There are two main types of telescopes. One uses a curved reflecting mirror to capture an image of the astral bodies the other uses a refracting lens to magnify its image. This metal speculum mirror was made for use in an early reflecting telescope and were usually made from composition of two parts copper to one part tin.
These early mirrors were made before the invention of technologies which could place a silvered mirror surface on glass and were instead made entirely from metals, mainly copper. The molten metal was cast and then slowly cooled before being carefully ground and polished, a process that required a high level of patience and expertise. However in these early years it was easier to make large speculum mirrors than large lenses made from imperfect glass. While they could reflect around 65 % of the available light they could also get very heavy, for example the speculum mirror and box for the 'Great Melbourne Telescope' weighed 3500 lbs.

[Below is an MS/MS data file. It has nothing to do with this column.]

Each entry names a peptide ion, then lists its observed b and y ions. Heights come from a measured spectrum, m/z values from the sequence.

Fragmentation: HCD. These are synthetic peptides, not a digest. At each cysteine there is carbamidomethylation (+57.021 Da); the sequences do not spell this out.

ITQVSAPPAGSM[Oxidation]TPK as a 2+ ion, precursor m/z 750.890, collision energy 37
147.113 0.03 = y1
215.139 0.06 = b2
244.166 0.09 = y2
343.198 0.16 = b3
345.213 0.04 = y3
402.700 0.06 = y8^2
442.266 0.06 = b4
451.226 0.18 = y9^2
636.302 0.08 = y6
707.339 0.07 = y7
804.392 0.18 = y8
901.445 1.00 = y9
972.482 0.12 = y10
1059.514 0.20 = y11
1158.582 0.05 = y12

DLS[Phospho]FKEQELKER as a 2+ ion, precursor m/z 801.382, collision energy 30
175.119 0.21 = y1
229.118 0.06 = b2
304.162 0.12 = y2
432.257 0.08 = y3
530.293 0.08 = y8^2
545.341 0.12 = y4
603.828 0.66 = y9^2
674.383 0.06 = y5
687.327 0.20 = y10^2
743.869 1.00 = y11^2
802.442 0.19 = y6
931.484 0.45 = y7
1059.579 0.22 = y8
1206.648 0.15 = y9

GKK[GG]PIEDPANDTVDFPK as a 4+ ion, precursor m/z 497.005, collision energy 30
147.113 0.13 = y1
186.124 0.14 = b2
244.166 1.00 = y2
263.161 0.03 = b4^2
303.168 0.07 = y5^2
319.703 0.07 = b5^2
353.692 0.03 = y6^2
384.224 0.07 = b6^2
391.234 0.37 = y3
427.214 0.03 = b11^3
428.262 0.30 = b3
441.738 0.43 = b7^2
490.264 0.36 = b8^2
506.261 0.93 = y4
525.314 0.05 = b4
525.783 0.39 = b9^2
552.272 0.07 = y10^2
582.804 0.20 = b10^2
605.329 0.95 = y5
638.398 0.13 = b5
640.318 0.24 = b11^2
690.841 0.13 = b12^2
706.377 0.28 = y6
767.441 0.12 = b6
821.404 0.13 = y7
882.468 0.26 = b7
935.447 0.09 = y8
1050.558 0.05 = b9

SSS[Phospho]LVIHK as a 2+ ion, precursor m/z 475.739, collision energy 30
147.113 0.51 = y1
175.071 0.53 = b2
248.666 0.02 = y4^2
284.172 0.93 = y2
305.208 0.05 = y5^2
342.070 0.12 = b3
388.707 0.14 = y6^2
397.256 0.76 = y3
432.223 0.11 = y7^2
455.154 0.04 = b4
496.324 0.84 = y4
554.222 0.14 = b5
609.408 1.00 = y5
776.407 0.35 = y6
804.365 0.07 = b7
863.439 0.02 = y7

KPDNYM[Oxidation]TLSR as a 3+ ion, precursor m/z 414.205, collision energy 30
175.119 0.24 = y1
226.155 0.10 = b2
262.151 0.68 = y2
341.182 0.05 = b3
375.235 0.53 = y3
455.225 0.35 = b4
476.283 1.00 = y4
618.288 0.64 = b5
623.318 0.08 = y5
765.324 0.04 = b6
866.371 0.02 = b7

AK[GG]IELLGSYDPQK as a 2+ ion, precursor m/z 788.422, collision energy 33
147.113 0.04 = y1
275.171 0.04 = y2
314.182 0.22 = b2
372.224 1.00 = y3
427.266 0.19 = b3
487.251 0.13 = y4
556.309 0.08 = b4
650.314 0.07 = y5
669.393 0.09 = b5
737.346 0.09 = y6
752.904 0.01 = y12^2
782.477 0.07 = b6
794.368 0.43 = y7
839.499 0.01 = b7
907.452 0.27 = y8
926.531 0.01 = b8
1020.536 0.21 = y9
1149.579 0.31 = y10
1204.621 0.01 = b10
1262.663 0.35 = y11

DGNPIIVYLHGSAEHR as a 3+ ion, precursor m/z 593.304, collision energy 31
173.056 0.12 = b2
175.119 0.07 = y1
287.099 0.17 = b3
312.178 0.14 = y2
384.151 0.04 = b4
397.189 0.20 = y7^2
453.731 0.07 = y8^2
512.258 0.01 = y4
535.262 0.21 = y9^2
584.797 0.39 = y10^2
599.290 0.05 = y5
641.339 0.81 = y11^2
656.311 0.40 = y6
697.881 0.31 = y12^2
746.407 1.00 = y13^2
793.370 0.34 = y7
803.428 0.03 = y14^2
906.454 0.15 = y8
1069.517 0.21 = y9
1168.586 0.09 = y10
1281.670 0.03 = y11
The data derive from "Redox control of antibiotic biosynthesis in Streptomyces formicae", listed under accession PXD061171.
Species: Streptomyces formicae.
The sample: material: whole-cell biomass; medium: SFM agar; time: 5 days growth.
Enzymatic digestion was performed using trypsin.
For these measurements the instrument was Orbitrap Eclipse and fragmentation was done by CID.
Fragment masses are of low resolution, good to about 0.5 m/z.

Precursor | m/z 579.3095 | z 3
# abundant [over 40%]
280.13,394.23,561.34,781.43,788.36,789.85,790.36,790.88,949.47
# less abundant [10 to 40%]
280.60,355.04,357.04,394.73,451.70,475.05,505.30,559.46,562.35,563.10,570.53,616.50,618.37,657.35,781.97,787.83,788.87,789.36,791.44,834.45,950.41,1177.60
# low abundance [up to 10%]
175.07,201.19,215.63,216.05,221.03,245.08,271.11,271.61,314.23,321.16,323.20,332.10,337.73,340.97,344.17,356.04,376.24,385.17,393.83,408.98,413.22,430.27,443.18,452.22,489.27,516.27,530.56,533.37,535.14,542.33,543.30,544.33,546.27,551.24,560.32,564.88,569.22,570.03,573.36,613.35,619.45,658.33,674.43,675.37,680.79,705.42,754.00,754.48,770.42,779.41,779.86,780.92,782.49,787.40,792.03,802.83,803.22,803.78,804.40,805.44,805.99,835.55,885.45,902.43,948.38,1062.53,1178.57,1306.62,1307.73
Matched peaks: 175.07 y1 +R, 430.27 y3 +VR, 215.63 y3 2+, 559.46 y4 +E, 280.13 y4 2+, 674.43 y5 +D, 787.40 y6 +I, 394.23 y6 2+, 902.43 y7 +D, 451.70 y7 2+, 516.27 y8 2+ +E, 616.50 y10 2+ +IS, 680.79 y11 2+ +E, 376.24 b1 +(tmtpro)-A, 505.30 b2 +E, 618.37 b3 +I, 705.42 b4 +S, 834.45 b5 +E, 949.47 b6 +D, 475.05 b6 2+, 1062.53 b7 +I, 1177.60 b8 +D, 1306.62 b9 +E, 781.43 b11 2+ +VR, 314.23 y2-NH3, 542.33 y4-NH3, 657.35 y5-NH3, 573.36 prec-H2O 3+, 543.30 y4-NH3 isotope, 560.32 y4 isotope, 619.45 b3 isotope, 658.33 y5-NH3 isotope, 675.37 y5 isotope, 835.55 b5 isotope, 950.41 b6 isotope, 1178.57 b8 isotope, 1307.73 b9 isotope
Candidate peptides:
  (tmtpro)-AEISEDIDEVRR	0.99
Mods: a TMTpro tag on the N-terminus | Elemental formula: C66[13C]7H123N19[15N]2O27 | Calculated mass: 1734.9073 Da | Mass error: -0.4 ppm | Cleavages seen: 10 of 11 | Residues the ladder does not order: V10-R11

This speculum mirror is said to have been made by the famous English astronomer Sir William Herschel for use in a reflecting telescope. At the age of 35, Herschel embarked on what would become an astonishingly successful investigation of the stars. Initially he used cheap homemade lens telescopes but he quickly moved to reflecting mirrors and made his first speculum mirror in 1773. In 1782 he moved to Datchet near Windsor Castle where he began to make astronomical equipment commercially and this mirror was probably made sometime after this.
These mirrors were extremely labour intensive to produce and in a Memoir published by Herchel's sister Caroline in 1876 she describes her brother polishing a mirror continuously for sixteen hours. The mirror's association with this pioneer astronomer and its early date define the international significance of this object.
Glass, I. S., Victorian Telescope Makers; the Lives and Letters of Thomas and Howard Grubb, Institute of Physics Publishing, Bristol and Philadelphia, 1997
Gascoigne, S.C.B, 'The Great Melbourne Telescope', in Historical Records of Australian Science, Volume 10, Number 3, Panther Publishing, Canberra, Australia, 1995
King, H., C., The History of the Telescope, Dover Publications, New York, 1955
Geoff Barker, March, 2007